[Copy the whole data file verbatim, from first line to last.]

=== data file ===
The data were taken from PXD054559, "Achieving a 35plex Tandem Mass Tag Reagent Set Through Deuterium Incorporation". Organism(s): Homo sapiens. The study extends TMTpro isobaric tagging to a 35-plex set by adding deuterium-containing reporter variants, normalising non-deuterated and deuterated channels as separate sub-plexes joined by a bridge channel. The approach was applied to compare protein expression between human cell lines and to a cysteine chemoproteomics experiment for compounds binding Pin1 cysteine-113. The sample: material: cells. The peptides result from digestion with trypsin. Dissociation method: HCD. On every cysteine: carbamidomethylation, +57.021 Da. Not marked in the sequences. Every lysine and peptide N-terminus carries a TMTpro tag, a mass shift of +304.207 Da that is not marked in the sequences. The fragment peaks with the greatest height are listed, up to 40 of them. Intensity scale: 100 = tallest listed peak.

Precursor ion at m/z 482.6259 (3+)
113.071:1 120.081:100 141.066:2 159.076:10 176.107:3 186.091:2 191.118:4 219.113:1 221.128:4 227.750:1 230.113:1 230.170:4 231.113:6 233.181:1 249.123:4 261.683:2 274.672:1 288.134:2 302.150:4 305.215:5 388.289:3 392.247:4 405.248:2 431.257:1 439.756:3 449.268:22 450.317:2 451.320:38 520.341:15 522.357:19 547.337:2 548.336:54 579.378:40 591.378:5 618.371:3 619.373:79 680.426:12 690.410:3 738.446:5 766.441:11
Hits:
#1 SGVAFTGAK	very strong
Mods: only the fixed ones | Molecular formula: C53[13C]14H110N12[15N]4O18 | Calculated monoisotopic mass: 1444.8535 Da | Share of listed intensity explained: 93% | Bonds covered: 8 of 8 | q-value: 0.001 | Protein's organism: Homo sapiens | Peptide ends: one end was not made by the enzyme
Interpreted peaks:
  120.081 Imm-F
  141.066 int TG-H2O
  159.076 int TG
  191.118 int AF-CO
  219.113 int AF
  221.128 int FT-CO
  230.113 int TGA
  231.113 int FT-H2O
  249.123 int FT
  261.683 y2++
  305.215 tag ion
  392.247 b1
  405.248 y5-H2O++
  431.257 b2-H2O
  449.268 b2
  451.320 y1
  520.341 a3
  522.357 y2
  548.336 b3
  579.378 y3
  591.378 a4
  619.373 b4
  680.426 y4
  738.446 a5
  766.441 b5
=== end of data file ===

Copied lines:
The data were taken from PXD054559, "Achieving a 35plex Tandem Mass Tag Reagent Set Through Deuterium Incorporation". Organism(s): Homo sapiens. The study extends TMTpro isobaric tagging to a 35-plex set by adding deuterium-containing reporter variants, normalising non-deuterated and deuterated channels as separate sub-plexes joined by a bridge channel. The approach was applied to compare protein expression between human cell lines and to a cysteine chemoproteomics experiment for compounds binding Pin1 cysteine-113. The sample: material: cells. The peptides result from digestion with trypsin. Dissociation method: HCD. On every cysteine: carbamidomethylation, +57.021 Da. Not marked in the sequences. Every lysine and peptide N-terminus carries a TMTpro tag, a mass shift of +304.207 Da that is not marked in the sequences. The fragment peaks with the greatest height are listed, up to 40 of them. Intensity scale: 100 = tallest listed peak.

Precursor ion at m/z 482.6259 (3+)
113.071:1 120.081:100 141.066:2 159.076:10 176.107:3 186.091:2 191.118:4 219.113:1 221.128:4 227.750:1 230.113:1 230.170:4 231.113:6 233.181:1 249.123:4 261.683:2 274.672:1 288.134:2 302.150:4 305.215:5 388.289:3 392.247:4 405.248:2 431.257:1 439.756:3 449.268:22 450.317:2 451.320:38 520.341:15 522.357:19 547.337:2 548.336:54 579.378:40 591.378:5 618.371:3 619.373:79 680.426:12 690.410:3 738.446:5 766.441:11
Hits:
#1 SGVAFTGAK	very strong
Mods: only the fixed ones | Molecular formula: C53[13C]14H110N12[15N]4O18 | Calculated monoisotopic mass: 1444.8535 Da | Share of listed intensity explained: 93% | Bonds covered: 8 of 8 | q-value: 0.001 | Protein's organism: Homo sapiens | Peptide ends: one end was not made by the enzyme
Interpreted peaks:
  120.081 Imm-F
  141.066 int TG-H2O
  159.076 int TG
  191.118 int AF-CO
  219.113 int AF
  221.128 int FT-CO
  230.113 int TGA
  231.113 int FT-H2O
  249.123 int FT
  261.683 y2++
  305.215 tag ion
  392.247 b1
  405.248 y5-H2O++
  431.257 b2-H2O
  449.268 b2
  451.320 y1
  520.341 a3
  522.357 y2
  548.336 b3
  579.378 y3
  591.378 a4
  619.373 b4
  680.426 y4
  738.446 a5
  766.441 b5